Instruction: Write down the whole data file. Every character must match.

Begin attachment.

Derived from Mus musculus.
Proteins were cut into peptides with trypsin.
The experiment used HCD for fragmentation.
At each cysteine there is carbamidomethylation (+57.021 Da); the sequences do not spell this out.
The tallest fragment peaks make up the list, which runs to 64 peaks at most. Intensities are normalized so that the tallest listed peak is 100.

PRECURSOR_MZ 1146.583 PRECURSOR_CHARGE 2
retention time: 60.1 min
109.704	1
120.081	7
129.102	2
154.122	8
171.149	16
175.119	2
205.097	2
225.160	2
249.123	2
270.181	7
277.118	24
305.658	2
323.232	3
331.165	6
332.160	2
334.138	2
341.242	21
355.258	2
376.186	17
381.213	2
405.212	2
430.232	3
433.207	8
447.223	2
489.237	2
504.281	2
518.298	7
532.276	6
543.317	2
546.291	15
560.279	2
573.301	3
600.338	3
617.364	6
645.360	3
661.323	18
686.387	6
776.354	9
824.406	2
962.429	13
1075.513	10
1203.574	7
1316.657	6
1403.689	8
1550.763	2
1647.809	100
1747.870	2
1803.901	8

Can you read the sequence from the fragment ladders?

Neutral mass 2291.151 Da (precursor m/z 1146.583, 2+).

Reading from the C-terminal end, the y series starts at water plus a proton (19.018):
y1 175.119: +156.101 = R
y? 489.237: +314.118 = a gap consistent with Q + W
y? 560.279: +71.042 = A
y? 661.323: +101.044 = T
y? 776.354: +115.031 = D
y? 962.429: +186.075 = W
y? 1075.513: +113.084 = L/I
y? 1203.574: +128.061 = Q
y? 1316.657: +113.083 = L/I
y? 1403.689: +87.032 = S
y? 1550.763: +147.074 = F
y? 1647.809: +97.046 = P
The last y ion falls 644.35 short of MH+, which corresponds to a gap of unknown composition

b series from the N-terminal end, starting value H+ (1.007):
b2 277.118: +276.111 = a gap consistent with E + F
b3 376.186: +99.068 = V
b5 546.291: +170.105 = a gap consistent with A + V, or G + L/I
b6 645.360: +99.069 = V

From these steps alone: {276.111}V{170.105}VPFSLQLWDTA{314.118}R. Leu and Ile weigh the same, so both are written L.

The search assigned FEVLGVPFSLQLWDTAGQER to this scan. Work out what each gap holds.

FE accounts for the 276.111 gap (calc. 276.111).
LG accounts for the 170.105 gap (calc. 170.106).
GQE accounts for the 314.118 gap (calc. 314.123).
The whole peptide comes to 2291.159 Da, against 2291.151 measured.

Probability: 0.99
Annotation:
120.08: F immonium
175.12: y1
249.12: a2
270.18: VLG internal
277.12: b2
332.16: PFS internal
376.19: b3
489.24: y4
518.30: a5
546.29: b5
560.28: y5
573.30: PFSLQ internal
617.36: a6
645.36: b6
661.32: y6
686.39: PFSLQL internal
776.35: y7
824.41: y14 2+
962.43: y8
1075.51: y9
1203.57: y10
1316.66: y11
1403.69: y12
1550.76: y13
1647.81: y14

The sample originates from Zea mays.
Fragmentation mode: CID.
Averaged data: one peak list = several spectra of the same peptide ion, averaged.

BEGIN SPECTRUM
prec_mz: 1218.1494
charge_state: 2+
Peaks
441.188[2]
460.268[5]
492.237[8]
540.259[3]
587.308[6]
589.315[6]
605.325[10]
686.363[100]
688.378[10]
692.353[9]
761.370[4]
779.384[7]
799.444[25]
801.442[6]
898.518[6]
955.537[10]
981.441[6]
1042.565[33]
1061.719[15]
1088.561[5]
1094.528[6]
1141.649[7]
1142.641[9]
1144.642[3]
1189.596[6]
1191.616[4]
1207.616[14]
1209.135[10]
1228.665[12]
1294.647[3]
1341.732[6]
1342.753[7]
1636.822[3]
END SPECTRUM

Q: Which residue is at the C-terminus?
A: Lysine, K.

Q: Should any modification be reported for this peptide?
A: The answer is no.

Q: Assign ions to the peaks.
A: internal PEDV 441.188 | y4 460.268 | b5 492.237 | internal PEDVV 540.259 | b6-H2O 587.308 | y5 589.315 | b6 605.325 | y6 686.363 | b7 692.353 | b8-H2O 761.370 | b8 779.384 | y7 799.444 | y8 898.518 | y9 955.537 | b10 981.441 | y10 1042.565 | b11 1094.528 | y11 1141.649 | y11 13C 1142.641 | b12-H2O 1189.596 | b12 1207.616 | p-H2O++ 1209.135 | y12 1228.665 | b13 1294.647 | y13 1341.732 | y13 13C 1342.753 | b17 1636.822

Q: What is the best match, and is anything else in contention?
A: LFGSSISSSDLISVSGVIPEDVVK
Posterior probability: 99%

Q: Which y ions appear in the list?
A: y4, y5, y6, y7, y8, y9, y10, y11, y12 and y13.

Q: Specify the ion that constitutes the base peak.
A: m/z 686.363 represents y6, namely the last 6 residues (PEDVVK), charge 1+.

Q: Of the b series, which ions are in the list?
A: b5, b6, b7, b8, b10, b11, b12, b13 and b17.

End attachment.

Derived from Mus musculus.
Proteins were cut into peptides with trypsin.
The experiment used HCD for fragmentation.
At each cysteine there is carbamidomethylation (+57.021 Da); the sequences do not spell this out.
The tallest fragment peaks make up the list, which runs to 64 peaks at most. Intensities are normalized so that the tallest listed peak is 100.

PRECURSOR_MZ 1146.583 PRECURSOR_CHARGE 2
retention time: 60.1 min
109.704	1
120.081	7
129.102	2
154.122	8
171.149	16
175.119	2
205.097	2
225.160	2
249.123	2
270.181	7
277.118	24
305.658	2
323.232	3
331.165	6
332.160	2
334.138	2
341.242	21
355.258	2
376.186	17
381.213	2
405.212	2
430.232	3
433.207	8
447.223	2
489.237	2
504.281	2
518.298	7
532.276	6
543.317	2
546.291	15
560.279	2
573.301	3
600.338	3
617.364	6
645.360	3
661.323	18
686.387	6
776.354	9
824.406	2
962.429	13
1075.513	10
1203.574	7
1316.657	6
1403.689	8
1550.763	2
1647.809	100
1747.870	2
1803.901	8

Can you read the sequence from the fragment ladders?

Neutral mass 2291.151 Da (precursor m/z 1146.583, 2+).

Reading from the C-terminal end, the y series starts at water plus a proton (19.018):
y1 175.119: +156.101 = R
y? 489.237: +314.118 = a gap consistent with Q + W
y? 560.279: +71.042 = A
y? 661.323: +101.044 = T
y? 776.354: +115.031 = D
y? 962.429: +186.075 = W
y? 1075.513: +113.084 = L/I
y? 1203.574: +128.061 = Q
y? 1316.657: +113.083 = L/I
y? 1403.689: +87.032 = S
y? 1550.763: +147.074 = F
y? 1647.809: +97.046 = P
The last y ion falls 644.35 short of MH+, which corresponds to a gap of unknown composition

b series from the N-terminal end, starting value H+ (1.007):
b2 277.118: +276.111 = a gap consistent with E + F
b3 376.186: +99.068 = V
b5 546.291: +170.105 = a gap consistent with A + V, or G + L/I
b6 645.360: +99.069 = V

From these steps alone: {276.111}V{170.105}VPFSLQLWDTA{314.118}R. Leu and Ile weigh the same, so both are written L.

The search assigned FEVLGVPFSLQLWDTAGQER to this scan. Work out what each gap holds.

FE accounts for the 276.111 gap (calc. 276.111).
LG accounts for the 170.105 gap (calc. 170.106).
GQE accounts for the 314.118 gap (calc. 314.123).
The whole peptide comes to 2291.159 Da, against 2291.151 measured.

Probability: 0.99
Annotation:
120.08: F immonium
175.12: y1
249.12: a2
270.18: VLG internal
277.12: b2
332.16: PFS internal
376.19: b3
489.24: y4
518.30: a5
546.29: b5
560.28: y5
573.30: PFSLQ internal
617.36: a6
645.36: b6
661.32: y6
686.39: PFSLQL internal
776.35: y7
824.41: y14 2+
962.43: y8
1075.51: y9
1203.57: y10
1316.66: y11
1403.69: y12
1550.76: y13
1647.81: y14

The sample originates from Zea mays.
Fragmentation mode: CID.
Averaged data: one peak list = several spectra of the same peptide ion, averaged.

BEGIN SPECTRUM
prec_mz: 1218.1494
charge_state: 2+
Peaks
441.188[2]
460.268[5]
492.237[8]
540.259[3]
587.308[6]
589.315[6]
605.325[10]
686.363[100]
688.378[10]
692.353[9]
761.370[4]
779.384[7]
799.444[25]
801.442[6]
898.518[6]
955.537[10]
981.441[6]
1042.565[33]
1061.719[15]
1088.561[5]
1094.528[6]
1141.649[7]
1142.641[9]
1144.642[3]
1189.596[6]
1191.616[4]
1207.616[14]
1209.135[10]
1228.665[12]
1294.647[3]
1341.732[6]
1342.753[7]
1636.822[3]
END SPECTRUM

Q: Which residue is at the C-terminus?
A: Lysine, K.

Q: Should any modification be reported for this peptide?
A: The answer is no.

Q: Assign ions to the peaks.
A: internal PEDV 441.188 | y4 460.268 | b5 492.237 | internal PEDVV 540.259 | b6-H2O 587.308 | y5 589.315 | b6 605.325 | y6 686.363 | b7 692.353 | b8-H2O 761.370 | b8 779.384 | y7 799.444 | y8 898.518 | y9 955.537 | b10 981.441 | y10 1042.565 | b11 1094.528 | y11 1141.649 | y11 13C 1142.641 | b12-H2O 1189.596 | b12 1207.616 | p-H2O++ 1209.135 | y12 1228.665 | b13 1294.647 | y13 1341.732 | y13 13C 1342.753 | b17 1636.822

Q: What is the best match, and is anything else in contention?
A: LFGSSISSSDLISVSGVIPEDVVK
Posterior probability: 99%

Q: Which y ions appear in the list?
A: y4, y5, y6, y7, y8, y9, y10, y11, y12 and y13.

Q: Specify the ion that constitutes the base peak.
A: m/z 686.363 represents y6, namely the last 6 residues (PEDVVK), charge 1+.

Q: Of the b series, which ions are in the list?
A: b5, b6, b7, b8, b10, b11, b12, b13 and b17.